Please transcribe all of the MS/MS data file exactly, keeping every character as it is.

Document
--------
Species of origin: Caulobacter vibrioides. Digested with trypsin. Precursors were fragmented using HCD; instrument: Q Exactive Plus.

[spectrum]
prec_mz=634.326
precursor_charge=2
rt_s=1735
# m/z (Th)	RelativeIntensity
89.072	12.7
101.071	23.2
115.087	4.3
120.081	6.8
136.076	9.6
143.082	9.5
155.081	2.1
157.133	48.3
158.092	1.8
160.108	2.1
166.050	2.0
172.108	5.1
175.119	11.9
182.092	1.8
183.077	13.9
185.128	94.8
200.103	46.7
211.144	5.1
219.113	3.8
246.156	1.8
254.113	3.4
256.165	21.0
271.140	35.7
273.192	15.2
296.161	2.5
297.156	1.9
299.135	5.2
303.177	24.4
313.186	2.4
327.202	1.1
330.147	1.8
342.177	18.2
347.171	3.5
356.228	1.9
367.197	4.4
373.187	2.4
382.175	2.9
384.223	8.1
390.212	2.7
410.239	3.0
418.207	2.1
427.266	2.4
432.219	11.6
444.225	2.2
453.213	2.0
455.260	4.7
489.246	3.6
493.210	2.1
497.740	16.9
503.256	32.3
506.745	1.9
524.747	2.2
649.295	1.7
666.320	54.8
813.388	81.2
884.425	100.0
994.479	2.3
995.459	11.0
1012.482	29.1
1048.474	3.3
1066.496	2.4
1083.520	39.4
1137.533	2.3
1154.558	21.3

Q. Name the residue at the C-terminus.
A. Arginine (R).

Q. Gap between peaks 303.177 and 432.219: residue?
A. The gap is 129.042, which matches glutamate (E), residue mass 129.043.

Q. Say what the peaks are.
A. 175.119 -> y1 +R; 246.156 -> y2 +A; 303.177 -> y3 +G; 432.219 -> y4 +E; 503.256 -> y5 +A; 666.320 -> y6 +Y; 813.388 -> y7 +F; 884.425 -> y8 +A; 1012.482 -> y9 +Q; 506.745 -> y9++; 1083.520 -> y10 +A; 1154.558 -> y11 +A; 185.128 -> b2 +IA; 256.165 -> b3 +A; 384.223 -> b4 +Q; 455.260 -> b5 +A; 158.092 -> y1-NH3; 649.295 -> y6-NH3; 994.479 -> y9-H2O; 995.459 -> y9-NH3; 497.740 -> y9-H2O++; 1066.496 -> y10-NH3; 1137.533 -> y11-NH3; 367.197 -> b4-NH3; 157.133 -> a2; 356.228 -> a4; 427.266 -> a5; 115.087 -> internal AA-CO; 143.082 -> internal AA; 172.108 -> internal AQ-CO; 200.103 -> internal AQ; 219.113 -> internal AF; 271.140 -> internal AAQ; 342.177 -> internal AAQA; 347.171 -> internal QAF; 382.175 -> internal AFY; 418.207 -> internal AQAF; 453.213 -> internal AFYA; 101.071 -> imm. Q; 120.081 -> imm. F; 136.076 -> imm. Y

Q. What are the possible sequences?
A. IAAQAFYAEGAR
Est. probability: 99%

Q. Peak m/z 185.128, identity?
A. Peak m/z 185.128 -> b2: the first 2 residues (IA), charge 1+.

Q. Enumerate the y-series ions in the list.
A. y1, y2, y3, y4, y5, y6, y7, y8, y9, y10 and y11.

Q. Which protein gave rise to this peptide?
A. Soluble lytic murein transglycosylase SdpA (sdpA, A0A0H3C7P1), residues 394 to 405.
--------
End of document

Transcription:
Species of origin: Caulobacter vibrioides. Digested with trypsin. Precursors were fragmented using HCD; instrument: Q Exactive Plus.

[spectrum]
prec_mz=634.326
precursor_charge=2
rt_s=1735
# m/z (Th)	RelativeIntensity
89.072	12.7
101.071	23.2
115.087	4.3
120.081	6.8
136.076	9.6
143.082	9.5
155.081	2.1
157.133	48.3
158.092	1.8
160.108	2.1
166.050	2.0
172.108	5.1
175.119	11.9
182.092	1.8
183.077	13.9
185.128	94.8
200.103	46.7
211.144	5.1
219.113	3.8
246.156	1.8
254.113	3.4
256.165	21.0
271.140	35.7
273.192	15.2
296.161	2.5
297.156	1.9
299.135	5.2
303.177	24.4
313.186	2.4
327.202	1.1
330.147	1.8
342.177	18.2
347.171	3.5
356.228	1.9
367.197	4.4
373.187	2.4
382.175	2.9
384.223	8.1
390.212	2.7
410.239	3.0
418.207	2.1
427.266	2.4
432.219	11.6
444.225	2.2
453.213	2.0
455.260	4.7
489.246	3.6
493.210	2.1
497.740	16.9
503.256	32.3
506.745	1.9
524.747	2.2
649.295	1.7
666.320	54.8
813.388	81.2
884.425	100.0
994.479	2.3
995.459	11.0
1012.482	29.1
1048.474	3.3
1066.496	2.4
1083.520	39.4
1137.533	2.3
1154.558	21.3

Q. Name the residue at the C-terminus.
A. Arginine (R).

Q. Gap between peaks 303.177 and 432.219: residue?
A. The gap is 129.042, which matches glutamate (E), residue mass 129.043.

Q. Say what the peaks are.
A. 175.119 -> y1 +R; 246.156 -> y2 +A; 303.177 -> y3 +G; 432.219 -> y4 +E; 503.256 -> y5 +A; 666.320 -> y6 +Y; 813.388 -> y7 +F; 884.425 -> y8 +A; 1012.482 -> y9 +Q; 506.745 -> y9++; 1083.520 -> y10 +A; 1154.558 -> y11 +A; 185.128 -> b2 +IA; 256.165 -> b3 +A; 384.223 -> b4 +Q; 455.260 -> b5 +A; 158.092 -> y1-NH3; 649.295 -> y6-NH3; 994.479 -> y9-H2O; 995.459 -> y9-NH3; 497.740 -> y9-H2O++; 1066.496 -> y10-NH3; 1137.533 -> y11-NH3; 367.197 -> b4-NH3; 157.133 -> a2; 356.228 -> a4; 427.266 -> a5; 115.087 -> internal AA-CO; 143.082 -> internal AA; 172.108 -> internal AQ-CO; 200.103 -> internal AQ; 219.113 -> internal AF; 271.140 -> internal AAQ; 342.177 -> internal AAQA; 347.171 -> internal QAF; 382.175 -> internal AFY; 418.207 -> internal AQAF; 453.213 -> internal AFYA; 101.071 -> imm. Q; 120.081 -> imm. F; 136.076 -> imm. Y

Q. What are the possible sequences?
A. IAAQAFYAEGAR
Est. probability: 99%

Q. Peak m/z 185.128, identity?
A. Peak m/z 185.128 -> b2: the first 2 residues (IA), charge 1+.

Q. Enumerate the y-series ions in the list.
A. y1, y2, y3, y4, y5, y6, y7, y8, y9, y10 and y11.

Q. Which protein gave rise to this peptide?
A. Soluble lytic murein transglycosylase SdpA (sdpA, A0A0H3C7P1), residues 394 to 405.